Traditional retail chains like Macy’s Inc. that derive much of their income from shoppers who pay with a store credit card are making room for a less-lucrative customer: buy now, pay later.
The emerging payment option is a modern take on old-fashioned layaway plans, allowing shoppers to pay for purchases over time. The difference is they get the goods upfront. Chains from Macy’s to Gap Inc. to Neiman Marcus Group Inc. have introduced buy now, pay later options in recent months to attract younger shoppers, who are less likely to use credit cards.
For department stores, the new payment plans risk eating into income from store-branded credit-card fees that have helped offset retail sales declines. Moreover, instead of earning a profit from customers who revolve a balance on their store cards, retailers pay fees to the financial-technology companies that offer buy now, pay later plans, including Klarna Bank AB, Affirm Holdings Inc. and Afterpay Ltd.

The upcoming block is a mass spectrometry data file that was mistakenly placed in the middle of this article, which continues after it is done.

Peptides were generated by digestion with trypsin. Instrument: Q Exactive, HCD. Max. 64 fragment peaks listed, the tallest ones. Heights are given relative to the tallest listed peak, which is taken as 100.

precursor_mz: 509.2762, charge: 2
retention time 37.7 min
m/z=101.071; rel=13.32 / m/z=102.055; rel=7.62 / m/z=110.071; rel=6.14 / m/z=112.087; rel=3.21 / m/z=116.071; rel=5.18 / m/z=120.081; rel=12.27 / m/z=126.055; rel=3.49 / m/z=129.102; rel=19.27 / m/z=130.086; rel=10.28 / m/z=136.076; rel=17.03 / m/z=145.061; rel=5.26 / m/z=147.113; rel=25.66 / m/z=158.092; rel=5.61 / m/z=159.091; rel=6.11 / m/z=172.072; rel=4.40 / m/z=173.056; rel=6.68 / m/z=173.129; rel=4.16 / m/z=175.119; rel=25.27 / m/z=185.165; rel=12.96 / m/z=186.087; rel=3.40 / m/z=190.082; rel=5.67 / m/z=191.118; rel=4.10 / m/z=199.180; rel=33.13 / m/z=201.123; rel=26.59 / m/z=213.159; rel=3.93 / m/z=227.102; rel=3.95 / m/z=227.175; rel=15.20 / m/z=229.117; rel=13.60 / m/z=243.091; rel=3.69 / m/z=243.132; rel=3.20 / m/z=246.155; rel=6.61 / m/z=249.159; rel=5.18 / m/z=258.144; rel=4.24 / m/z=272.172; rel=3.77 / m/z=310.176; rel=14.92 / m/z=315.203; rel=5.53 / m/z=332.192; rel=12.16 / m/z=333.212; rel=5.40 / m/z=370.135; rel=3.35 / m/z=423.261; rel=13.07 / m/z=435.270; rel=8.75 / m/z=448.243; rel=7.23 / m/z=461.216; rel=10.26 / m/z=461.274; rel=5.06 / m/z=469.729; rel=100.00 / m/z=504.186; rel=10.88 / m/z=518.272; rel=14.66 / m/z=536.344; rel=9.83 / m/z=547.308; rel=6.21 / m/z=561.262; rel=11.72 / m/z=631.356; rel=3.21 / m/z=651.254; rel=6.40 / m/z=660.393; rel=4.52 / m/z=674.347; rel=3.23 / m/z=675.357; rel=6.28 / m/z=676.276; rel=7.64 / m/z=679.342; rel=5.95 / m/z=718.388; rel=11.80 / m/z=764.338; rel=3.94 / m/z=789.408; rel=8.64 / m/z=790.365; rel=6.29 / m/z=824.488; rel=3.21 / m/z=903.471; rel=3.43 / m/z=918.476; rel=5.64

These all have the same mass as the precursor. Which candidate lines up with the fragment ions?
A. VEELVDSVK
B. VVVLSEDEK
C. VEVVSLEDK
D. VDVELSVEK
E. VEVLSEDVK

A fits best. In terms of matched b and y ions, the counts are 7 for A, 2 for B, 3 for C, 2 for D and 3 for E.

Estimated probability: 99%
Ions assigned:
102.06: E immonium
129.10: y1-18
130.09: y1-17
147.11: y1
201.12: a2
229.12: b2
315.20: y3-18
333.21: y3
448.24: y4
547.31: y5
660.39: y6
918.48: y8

Retail executives say they hope the benefits of drawing in new customers outweigh the potential costs as they try to rebound from the crippling effects of the pandemic. But there are risks.
“It’s yet another element of the new retail economy that is working against old-school retailers,” said Stacey Widlitz, president of consulting firm SW Retail Advisors.